The chair of the Senate Budget Committee wants to make sure federal agencies aren’t wasting their budgets on good publicity.
Sen. Mike Enzi (R-Wyo.) has asked Office of Management and Budget Director Shaun Donovan to better police agency spending on public relations.
Enzi’s inquiry comes after reports that the Substance Abuse and Mental Health Services Administration hired a private PR firm to solicit reporters on how it could “refine their agency messaging.” SAMHSA operates within the Department of Health and Human Services.
As part of his investigation, Enzi has asked Donovan for a breakdown of agency wide spending on advertising and publicity for fiscal 2015.
“Agency spending on advertising, public relations and media relations is largely a black box,” Enzi wrote in his letter, citing a recent report on federal advertising by the Congressional Research Service. “It’s hard to tell how much is spent and where the money is going, according to CRS, which reports that agencies tend to have great discretion over how such funds are spent.”
Federal law prohibits the use of appropriated federal funds for publicity or propaganda purposes, but as the CRS report finds, no single agency tracks advertising spending for all federal agencies, and few governmentwide restrictions exist that define legal advertising from prohibited propaganda.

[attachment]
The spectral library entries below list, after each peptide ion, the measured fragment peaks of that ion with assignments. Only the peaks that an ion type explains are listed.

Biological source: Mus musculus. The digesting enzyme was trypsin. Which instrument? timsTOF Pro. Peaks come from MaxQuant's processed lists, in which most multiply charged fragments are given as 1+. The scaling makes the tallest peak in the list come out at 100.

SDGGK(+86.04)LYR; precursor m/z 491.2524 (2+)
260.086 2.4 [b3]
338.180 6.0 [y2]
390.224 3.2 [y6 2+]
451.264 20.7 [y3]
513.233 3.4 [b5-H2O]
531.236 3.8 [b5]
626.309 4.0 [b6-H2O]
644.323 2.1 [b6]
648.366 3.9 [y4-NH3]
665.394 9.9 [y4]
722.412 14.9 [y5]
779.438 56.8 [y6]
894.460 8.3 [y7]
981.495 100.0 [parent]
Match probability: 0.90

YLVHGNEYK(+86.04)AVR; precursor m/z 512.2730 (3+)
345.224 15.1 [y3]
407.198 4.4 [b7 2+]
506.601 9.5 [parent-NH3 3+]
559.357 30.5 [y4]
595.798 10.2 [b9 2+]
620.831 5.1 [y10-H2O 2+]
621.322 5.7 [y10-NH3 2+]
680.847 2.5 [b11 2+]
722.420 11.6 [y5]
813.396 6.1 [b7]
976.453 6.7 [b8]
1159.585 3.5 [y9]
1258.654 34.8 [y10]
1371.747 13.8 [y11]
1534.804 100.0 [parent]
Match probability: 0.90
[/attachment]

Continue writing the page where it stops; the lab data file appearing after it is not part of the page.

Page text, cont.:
Federal agencies can — and do — hire outside PR firms for outreach efforts while keeping in line with federal advertising laws. SAMHSA, for example, requested $13 million this year for “public awareness and support” and asked for $16 million for fiscal 2016.
“It is unclear how vigorously the limits on government advertising are being enforced,” the report said. “It does not appear that the Department of Justice has indicted anyone for lobbying with appropriated funds.”
Since 1949, the federal government has prohibited agencies from using funds on “publicity and propaganda,” according to GAO, which issues rulings on federal appropriations law.
Congress holds the most responsibility for overseeing agency spending on advertising. GAO reviews agency advertising only at Congress’ request, and can only issue non-binding recommendations.